Why I'm a Gold Digger, and You Should Be Too

04/27/2015 03:23 pm ET | Updated Jun 25, 2015

Prospecting for gold is an activity that both tourists and residents enjoy in Idaho, where I live. Prospectors travel to rivers, creeks and other areas to search for gold and other treasures. "Search" is the key word associated with prospecting. Men, women and teens are not waiting at home, in an office, or in a place of business, waiting for gold to come to them. They go out and look for it. When they find it, prospectors do the work necessary to retrieve the gold, and sometimes, they dig to get to it.

Prospecting is a MUST for growing a family business. If you ignore it, your company will not grow to the levels you dream about. What's the gold in your business? What stops you from being a gold digger? What activities should you be doing on a daily basis to search and dig for gold? Here are some ways you should be prospecting:

Cold Calls to Business Owners

A phone call is perfect for making connections. With the right tone and words, you can win over potential clients, partners and suppliers. It beats emails and social media. I make a list of people to contact. I dedicate 20, 30 or 60 minutes to do it, at least once or twice a week. I add to the list as I come across people in my personal and business activities. For example, last night I attended a charity event and met a new business contact. I quickly added his name and number to my phone, and today, I'll spend a little time filling out his contact information. This week, I'll try to reach him by phone to follow up and learn more about his business and projects. I've done this at the park, at training events, at luncheons, at social events and more.

Networking Events

Think outside of the box. Not every event you attend is going to hold itself out as a networking event. However, there are key events you should attend to make the contacts necessary to grow your family business. The key is have a presence at those events, and have a plan. For example, if you know who you'd like to approach at an event ahead of time, then your plan should be to locate them and know what you're going to say. Prospecting doesn't have to start with, "Hi, I'm Daphne, and I'd like your television network to run my reality show for 12 seasons." In fact, it wouldn't be appropriate to even talk about your products or services at some events. However, you can still prospect. Perhaps your conversation is about learning why your prospect is passionate about a charitable cause. Maybe, you solely want to come across as interesting enough so that they ask you for your card or contact information, to get to know you. The point is that your mindset should be focused on prospecting at key events.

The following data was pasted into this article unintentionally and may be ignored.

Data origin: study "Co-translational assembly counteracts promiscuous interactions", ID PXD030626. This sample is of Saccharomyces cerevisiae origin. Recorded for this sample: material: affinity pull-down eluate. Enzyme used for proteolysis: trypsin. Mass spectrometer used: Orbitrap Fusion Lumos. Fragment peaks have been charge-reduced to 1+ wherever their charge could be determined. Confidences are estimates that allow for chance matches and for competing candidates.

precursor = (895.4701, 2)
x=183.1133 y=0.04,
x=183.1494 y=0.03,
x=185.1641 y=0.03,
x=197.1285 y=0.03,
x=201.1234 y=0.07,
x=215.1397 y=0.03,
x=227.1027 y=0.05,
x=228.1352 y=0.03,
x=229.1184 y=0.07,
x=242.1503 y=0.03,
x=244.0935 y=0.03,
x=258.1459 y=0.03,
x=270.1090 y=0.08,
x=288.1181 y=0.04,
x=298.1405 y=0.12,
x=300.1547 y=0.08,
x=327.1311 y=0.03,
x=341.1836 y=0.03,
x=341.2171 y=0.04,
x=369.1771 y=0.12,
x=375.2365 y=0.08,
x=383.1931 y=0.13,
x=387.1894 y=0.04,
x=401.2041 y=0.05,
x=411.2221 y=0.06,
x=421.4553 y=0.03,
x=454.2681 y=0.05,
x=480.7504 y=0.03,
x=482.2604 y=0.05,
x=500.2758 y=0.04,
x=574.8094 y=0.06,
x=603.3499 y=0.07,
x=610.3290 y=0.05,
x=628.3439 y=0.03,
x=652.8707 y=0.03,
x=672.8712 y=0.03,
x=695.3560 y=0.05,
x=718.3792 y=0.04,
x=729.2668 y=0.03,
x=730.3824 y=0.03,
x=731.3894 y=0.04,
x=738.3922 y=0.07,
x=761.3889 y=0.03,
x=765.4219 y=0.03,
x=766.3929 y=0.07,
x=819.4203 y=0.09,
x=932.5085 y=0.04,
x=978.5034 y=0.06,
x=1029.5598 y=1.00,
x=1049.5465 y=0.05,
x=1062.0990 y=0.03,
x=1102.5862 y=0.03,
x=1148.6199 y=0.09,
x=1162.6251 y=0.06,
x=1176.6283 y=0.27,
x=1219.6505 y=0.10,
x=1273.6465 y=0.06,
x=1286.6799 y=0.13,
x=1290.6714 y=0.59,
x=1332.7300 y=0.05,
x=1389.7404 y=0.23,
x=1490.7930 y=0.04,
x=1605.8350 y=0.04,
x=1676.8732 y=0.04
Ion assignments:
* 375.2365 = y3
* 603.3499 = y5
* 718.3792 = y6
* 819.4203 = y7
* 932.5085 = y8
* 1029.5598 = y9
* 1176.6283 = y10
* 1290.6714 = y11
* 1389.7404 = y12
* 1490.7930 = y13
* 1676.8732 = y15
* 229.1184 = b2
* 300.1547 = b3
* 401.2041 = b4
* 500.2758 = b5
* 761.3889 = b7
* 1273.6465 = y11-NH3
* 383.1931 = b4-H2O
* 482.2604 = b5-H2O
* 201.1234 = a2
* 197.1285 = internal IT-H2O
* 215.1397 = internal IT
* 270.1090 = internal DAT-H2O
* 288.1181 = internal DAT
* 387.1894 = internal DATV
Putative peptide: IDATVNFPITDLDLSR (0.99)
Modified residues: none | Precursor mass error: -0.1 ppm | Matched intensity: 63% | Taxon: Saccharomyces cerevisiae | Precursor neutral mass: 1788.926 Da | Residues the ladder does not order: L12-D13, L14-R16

Maximize Memberships

Why did you join that organization in the first place? You know, the one where you attend regular meetings, give your time and donations to, listen to good speakers and enjoy fellowship. Somewhere in the back of your mind, you thought about how it might benefit your business or increase your skills. That's how entrepreneurs think. So, what happened? Are you approaching members and building new contacts? Or, are you stuck in a clique? Are you speaking to the same people, every week? Do your fellow members know what you do? Could they refer business to you? If you don't like the answers to these questions, then change your attitude and approach. Become a prospector. Find the directory of members and do your homework. Figure out who you should connect with to help you grow your business. This doesn't mean you shouldn't just make friends for friends sake. However, if you're serious about growing a family business and improving your quality of life, then it's time to mix business with pleasure. Use discernment. There are organizations where it would not be appropriate to have prospecting as your primary goal. Know what those are, but step it up for those other organizations where it's smart and necessary to do just that.

Make a list of action steps you'll take to do more prospecting in the upcoming days and weeks. Figure out the missed opportunities to date, and correct your mistakes. Meet someone new, ask to be your organization's next speaker so that people can get to know you better, call every business contact in your phone and research new contacts to build relationships with. Go Dig!